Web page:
The weapons supply belonged to Hezbollah, which has received stockpiles of missiles and munitions from Iran over the last several years, spiking recently as Hezbollah has been an active participant in the Syrian Civil War. The weapons have been delivered secretly, disguised as cargo aboard commercial airline flights.
Russia has called on Israel to show restraint following these latest strikes. “All countries need to refrain from any kind of actions that lead to an increase in tension in this already restive region,” said Dmitry Peskov, a spokesman for the Kremlin.
— WorldOnAlert (@worldonalert) April 27, 2017
Typically, such military actions are not confirmed or commented on by the Israeli military, as is the case now. Israel has however taken responsibility for certain strikes, notably on March 17th of this year when the Israeli Defense Forces (IDF) destroyed “100 Syrian missiles” bound for Hezbollah in Lebanon, in the process becoming engaged by a Syrian anti-aircraft missile. No Israeli jets were downed in that action, which has been disputed by the Syrian government.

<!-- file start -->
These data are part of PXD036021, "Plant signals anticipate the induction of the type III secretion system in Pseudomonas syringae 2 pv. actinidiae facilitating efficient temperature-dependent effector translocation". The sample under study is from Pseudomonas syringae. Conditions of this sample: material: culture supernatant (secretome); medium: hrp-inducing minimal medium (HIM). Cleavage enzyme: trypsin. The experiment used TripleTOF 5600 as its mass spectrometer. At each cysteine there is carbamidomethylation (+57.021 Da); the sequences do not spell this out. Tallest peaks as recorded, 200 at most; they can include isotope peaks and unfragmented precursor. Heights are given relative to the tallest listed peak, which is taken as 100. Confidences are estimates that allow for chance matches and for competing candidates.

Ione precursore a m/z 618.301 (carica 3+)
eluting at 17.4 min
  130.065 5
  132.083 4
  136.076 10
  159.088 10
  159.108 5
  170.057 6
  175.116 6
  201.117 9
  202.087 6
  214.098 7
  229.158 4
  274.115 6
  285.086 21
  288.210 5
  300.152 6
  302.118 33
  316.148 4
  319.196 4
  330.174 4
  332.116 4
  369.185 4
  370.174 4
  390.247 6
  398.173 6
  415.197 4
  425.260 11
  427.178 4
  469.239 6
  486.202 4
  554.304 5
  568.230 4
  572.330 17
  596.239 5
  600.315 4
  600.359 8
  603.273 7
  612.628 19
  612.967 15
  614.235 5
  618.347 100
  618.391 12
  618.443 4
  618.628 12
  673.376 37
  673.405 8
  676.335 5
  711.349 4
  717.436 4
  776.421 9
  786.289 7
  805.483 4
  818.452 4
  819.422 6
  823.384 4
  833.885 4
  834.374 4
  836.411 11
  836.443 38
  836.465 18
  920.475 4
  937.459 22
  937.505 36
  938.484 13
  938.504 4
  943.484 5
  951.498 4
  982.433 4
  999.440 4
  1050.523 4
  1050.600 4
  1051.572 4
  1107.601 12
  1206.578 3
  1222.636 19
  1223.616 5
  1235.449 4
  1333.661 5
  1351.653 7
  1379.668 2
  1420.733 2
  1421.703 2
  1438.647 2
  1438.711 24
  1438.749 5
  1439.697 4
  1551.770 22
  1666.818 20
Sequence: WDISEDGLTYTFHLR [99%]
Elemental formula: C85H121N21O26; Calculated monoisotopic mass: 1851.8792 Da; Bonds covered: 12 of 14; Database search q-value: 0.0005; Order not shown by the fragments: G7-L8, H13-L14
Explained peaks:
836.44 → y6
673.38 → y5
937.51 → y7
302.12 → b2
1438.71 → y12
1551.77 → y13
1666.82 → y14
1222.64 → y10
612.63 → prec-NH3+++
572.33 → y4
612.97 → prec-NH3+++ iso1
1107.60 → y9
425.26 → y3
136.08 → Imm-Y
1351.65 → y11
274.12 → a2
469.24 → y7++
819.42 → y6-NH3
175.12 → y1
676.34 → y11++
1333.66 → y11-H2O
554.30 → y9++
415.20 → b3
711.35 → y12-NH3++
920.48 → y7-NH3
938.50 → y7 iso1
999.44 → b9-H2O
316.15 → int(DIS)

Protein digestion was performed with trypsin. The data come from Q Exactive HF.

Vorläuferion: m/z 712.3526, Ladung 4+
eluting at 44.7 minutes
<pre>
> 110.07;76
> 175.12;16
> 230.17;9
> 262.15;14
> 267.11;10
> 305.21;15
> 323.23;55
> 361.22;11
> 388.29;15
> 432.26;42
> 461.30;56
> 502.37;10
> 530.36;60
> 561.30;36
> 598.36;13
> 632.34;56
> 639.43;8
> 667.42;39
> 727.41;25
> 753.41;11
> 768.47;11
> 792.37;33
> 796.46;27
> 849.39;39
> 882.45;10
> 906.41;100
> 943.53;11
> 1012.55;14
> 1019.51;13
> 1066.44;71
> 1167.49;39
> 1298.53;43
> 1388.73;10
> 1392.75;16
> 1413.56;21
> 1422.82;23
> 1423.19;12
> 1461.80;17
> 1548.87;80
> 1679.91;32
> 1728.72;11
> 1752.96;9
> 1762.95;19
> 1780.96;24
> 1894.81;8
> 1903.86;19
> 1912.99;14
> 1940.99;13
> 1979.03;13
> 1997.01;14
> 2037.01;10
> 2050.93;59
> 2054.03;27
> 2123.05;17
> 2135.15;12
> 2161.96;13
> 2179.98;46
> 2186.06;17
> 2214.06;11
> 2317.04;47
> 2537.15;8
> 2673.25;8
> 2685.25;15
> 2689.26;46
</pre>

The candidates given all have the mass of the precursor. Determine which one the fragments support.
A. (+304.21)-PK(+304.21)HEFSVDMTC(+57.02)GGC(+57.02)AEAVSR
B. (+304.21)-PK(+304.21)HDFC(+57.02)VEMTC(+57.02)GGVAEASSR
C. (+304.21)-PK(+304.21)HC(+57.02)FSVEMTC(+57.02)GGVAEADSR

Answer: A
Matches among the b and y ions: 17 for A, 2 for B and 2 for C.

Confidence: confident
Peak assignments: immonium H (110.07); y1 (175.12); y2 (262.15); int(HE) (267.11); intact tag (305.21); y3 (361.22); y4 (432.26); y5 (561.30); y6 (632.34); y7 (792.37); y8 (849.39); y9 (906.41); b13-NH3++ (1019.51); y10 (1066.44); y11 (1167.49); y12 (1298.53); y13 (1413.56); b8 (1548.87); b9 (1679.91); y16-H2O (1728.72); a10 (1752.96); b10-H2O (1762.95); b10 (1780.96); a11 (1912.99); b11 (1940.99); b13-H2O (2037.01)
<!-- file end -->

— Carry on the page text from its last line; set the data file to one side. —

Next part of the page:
Israeli official policy is to not allow certain sophisticated weapons systems into Hezbollah hands in Lebanon. While it would not claim responsibility for the early morning attack near the Damascus airport, the IDF said such a strike is “consistent” with this policy.
The IDF has taken active measures inside Syria for years to engage Hezbollah targets. Hezbollah has been fighting openly on behalf of the Assad regime since 2013, and has reportedly lost hundreds of militants in the fighting. Hezbollah and Israel fought an inconclusive war in 2006, and since then both sides have been gearing up for an eventual continuation of hostilities. Hezbollah has reportedly received thousands more missiles and rockets from Iran in the nearly 11 years since that conflict ended.
Featured courtesy of The Telegraph